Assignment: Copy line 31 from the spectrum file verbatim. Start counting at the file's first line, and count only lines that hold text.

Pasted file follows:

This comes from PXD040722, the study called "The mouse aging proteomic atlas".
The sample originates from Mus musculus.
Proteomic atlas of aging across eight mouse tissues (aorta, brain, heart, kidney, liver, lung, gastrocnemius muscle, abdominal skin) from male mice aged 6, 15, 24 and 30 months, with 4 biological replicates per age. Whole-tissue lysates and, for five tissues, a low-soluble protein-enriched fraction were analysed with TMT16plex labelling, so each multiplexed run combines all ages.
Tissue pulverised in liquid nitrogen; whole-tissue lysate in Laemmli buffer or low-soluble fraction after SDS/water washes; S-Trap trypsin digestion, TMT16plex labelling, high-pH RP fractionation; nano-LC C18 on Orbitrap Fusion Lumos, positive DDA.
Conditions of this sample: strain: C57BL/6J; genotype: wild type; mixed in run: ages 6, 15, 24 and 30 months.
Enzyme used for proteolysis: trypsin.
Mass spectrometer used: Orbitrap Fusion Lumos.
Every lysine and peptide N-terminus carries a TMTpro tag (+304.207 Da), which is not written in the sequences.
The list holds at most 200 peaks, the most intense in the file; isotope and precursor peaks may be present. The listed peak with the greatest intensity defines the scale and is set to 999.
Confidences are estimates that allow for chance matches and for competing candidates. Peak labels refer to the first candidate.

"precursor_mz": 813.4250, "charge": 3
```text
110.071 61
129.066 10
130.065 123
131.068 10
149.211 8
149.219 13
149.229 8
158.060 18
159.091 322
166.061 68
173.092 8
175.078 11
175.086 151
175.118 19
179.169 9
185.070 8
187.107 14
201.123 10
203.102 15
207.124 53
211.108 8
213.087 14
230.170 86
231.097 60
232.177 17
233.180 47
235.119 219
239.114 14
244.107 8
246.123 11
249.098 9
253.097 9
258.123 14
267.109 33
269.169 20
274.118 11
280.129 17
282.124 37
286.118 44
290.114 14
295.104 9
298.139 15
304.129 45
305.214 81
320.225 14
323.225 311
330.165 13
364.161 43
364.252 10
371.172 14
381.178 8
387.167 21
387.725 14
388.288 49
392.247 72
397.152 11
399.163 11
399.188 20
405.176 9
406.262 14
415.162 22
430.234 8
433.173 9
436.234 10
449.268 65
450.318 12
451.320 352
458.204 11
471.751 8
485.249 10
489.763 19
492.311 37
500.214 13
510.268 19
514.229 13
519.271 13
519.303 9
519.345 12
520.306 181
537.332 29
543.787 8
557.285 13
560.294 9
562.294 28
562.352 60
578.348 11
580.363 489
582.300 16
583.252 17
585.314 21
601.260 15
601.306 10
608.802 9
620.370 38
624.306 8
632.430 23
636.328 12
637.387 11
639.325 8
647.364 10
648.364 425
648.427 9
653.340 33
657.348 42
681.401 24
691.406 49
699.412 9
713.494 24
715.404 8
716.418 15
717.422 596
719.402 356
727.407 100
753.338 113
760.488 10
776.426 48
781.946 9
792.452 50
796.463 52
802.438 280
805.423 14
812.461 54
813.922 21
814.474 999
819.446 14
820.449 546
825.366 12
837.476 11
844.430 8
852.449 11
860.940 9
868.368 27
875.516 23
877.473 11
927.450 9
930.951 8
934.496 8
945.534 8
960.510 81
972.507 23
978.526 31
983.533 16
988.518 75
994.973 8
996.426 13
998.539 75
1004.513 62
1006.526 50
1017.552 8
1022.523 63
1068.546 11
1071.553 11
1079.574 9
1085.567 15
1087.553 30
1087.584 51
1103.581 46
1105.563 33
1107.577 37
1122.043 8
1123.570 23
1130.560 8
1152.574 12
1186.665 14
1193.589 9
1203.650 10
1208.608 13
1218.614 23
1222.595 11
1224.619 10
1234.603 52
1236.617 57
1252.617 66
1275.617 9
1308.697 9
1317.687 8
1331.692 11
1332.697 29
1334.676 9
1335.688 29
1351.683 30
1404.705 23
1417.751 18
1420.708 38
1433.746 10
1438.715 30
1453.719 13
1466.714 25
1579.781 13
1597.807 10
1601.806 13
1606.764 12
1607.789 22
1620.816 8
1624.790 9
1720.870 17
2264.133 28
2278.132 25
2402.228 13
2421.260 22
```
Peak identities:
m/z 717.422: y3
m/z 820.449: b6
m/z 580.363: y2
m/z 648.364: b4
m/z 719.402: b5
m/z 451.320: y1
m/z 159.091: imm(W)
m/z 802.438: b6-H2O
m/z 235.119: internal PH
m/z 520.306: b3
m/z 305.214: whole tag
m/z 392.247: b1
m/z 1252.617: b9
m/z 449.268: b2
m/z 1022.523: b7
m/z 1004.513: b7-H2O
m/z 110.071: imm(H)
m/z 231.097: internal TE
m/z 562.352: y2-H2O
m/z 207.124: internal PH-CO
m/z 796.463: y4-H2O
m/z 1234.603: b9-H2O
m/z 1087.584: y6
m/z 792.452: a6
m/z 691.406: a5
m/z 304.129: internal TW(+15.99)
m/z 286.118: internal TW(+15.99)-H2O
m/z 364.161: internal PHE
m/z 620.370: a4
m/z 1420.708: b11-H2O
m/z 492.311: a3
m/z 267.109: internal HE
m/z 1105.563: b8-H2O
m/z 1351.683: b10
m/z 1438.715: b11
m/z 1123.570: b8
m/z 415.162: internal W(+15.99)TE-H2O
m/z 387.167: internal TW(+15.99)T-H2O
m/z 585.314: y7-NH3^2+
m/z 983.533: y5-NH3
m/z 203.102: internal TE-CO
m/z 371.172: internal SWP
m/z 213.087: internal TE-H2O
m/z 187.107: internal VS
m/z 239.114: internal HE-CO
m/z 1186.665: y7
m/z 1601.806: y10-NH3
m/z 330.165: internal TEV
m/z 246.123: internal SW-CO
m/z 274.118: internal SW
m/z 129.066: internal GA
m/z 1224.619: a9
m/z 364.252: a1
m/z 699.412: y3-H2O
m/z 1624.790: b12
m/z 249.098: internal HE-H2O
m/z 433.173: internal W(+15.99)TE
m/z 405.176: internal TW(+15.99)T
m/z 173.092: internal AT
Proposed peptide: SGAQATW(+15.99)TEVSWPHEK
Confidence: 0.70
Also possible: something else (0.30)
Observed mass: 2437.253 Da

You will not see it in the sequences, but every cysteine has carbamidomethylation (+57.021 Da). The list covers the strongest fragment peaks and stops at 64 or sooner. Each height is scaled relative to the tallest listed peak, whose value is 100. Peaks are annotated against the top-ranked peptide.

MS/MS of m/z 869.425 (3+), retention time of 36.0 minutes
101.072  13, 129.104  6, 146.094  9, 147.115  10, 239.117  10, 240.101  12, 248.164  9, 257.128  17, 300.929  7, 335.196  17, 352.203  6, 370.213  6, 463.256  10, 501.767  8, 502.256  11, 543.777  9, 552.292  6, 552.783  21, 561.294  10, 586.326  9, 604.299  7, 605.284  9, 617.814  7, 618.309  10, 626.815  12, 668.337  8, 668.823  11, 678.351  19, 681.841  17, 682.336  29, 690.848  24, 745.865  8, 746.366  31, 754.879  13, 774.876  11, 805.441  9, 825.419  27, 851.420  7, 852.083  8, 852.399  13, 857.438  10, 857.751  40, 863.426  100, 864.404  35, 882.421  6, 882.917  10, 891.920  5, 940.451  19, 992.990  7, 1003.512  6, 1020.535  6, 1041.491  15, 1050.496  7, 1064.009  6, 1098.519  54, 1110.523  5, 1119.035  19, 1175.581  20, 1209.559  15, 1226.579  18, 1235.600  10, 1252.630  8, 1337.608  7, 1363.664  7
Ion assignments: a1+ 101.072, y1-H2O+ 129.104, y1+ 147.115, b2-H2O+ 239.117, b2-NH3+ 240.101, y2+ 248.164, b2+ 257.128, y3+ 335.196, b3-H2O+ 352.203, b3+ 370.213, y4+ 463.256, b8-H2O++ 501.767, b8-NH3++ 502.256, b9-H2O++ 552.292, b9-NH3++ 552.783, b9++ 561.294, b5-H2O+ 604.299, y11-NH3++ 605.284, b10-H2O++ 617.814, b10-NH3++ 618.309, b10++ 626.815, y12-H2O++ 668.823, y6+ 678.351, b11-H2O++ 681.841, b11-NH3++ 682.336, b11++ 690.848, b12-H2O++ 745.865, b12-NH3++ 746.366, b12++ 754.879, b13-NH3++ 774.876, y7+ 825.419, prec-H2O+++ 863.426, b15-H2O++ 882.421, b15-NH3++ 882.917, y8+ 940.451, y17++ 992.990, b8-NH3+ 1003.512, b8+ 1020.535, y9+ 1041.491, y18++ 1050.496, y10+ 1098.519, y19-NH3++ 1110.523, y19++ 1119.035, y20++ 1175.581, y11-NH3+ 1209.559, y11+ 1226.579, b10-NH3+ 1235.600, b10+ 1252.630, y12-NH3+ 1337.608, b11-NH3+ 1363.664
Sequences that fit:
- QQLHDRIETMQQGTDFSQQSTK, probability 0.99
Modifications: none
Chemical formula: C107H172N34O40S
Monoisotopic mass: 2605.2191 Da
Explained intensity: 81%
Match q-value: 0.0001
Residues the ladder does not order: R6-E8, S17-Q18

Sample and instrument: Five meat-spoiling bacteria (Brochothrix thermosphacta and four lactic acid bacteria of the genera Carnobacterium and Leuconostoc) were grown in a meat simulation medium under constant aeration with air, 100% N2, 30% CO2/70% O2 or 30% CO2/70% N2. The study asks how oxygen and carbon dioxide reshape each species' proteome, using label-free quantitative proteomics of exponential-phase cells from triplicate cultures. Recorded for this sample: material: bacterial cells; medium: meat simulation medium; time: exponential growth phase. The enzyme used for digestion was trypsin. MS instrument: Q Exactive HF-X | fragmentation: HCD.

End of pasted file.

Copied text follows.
203.102 15